Angie and special guest Coach Athena Farias tackle questions about recovery, what to do in the off season, back-to-back marathons, how to train for a 50k, dealing with taper madness, and more.

Plus we will give you a quick rundown of the 2018 New York City Marathon. Continue Reading →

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From the New York City Marathon with Love

This is a race report sent in by Academy member Logan Collier who improved her time by 30 minutes over her last marathon. The story captures the excitement of the NYC Marathon.


“Here’s a recap of my NYC Marathon experience…

Firstly: I’m amazed at how organized everything is. Seeing ALL those runners gave me a real appreciation for the logistical challenges of putting on an event of this size and scope. There were so many volunteers!! Makes me want to come back and volunteer.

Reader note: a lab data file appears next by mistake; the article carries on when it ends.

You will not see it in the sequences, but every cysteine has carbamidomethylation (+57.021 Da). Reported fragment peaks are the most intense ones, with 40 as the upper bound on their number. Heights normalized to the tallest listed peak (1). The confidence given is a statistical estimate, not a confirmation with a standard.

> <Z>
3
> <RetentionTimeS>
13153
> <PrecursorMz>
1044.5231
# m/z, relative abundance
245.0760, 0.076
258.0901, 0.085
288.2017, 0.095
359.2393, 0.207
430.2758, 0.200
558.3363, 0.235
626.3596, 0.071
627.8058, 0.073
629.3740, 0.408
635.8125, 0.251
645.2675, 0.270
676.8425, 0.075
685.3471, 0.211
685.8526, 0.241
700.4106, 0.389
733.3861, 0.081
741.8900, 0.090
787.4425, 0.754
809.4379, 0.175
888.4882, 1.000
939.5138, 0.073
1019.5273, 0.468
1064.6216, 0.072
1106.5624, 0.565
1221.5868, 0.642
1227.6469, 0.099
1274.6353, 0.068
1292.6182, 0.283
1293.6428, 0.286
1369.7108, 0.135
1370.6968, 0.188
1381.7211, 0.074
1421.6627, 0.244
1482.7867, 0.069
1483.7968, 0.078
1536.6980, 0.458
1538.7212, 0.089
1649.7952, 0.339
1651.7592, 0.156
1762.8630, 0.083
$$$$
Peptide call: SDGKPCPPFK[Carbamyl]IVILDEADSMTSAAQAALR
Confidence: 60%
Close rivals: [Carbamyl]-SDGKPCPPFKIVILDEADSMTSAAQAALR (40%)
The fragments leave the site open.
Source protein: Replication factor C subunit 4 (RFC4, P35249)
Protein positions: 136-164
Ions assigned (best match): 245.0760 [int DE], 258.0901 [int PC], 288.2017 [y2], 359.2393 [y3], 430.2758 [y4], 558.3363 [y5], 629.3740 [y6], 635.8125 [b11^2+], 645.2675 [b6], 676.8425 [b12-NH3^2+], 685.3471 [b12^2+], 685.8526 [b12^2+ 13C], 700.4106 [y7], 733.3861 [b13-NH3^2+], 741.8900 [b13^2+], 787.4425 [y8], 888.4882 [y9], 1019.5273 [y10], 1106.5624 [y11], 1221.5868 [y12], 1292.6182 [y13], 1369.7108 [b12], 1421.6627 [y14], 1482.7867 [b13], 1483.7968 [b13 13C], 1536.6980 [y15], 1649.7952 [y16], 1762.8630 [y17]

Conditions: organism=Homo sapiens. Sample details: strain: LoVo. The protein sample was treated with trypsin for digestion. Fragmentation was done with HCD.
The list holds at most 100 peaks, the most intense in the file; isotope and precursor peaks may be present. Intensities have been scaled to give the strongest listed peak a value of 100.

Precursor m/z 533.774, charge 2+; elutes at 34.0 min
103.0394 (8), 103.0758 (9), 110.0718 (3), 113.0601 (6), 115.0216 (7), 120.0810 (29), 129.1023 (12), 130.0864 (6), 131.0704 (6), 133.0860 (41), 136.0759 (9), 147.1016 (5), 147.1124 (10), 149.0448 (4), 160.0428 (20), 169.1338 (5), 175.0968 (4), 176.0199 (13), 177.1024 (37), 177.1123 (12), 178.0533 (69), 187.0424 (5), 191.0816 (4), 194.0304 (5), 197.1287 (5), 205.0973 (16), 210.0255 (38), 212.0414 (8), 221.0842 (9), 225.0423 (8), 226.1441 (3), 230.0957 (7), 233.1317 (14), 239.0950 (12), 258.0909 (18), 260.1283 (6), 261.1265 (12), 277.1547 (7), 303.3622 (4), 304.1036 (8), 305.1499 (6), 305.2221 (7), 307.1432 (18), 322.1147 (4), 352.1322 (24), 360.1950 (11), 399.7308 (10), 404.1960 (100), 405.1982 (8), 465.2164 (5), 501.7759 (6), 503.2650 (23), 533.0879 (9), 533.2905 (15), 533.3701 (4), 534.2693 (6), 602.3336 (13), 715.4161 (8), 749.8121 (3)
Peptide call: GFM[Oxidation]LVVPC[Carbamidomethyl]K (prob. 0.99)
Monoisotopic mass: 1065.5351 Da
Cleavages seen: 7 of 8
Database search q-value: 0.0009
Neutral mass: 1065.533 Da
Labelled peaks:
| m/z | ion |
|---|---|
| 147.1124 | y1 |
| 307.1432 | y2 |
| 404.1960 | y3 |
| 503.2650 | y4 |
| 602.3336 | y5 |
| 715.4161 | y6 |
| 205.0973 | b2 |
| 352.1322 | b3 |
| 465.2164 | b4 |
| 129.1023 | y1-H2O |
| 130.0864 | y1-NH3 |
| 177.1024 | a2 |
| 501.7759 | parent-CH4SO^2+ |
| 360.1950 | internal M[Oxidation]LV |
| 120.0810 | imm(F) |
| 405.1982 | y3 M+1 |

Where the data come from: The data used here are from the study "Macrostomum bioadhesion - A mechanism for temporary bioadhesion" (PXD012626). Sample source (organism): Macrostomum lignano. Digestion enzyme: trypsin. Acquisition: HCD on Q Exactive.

Continue Reading →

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Now Officially a Marathoner!

This is a report from Academy Member Jennifer Ernst who ran her first marathon last weekend at the Indianapolis Monumental. This post illustrates the beautiful struggle of the last 10 miles of a marathon and how she successful kept herself going.

“I am so, SO excited to share that I am now officially a marathoner!! My goal was to finish in 4:30 or less, but I managed to eek out a finishing time of 4:18:19. I could NOT have done this without all of the amazing, encouraging and supportive people of MTA.

I had more encouraging texts, messages and well-wishes than I ever dreamed I would have and each and every one helped me. I will try to keep this as brief as possible, but many have asked for my recap, so here goes!” Continue Reading →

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Why is Rest so Important for Runners?

When you’re training for a big race, it’s easy to develop a “no days off” mindset. It might even seem like a good idea.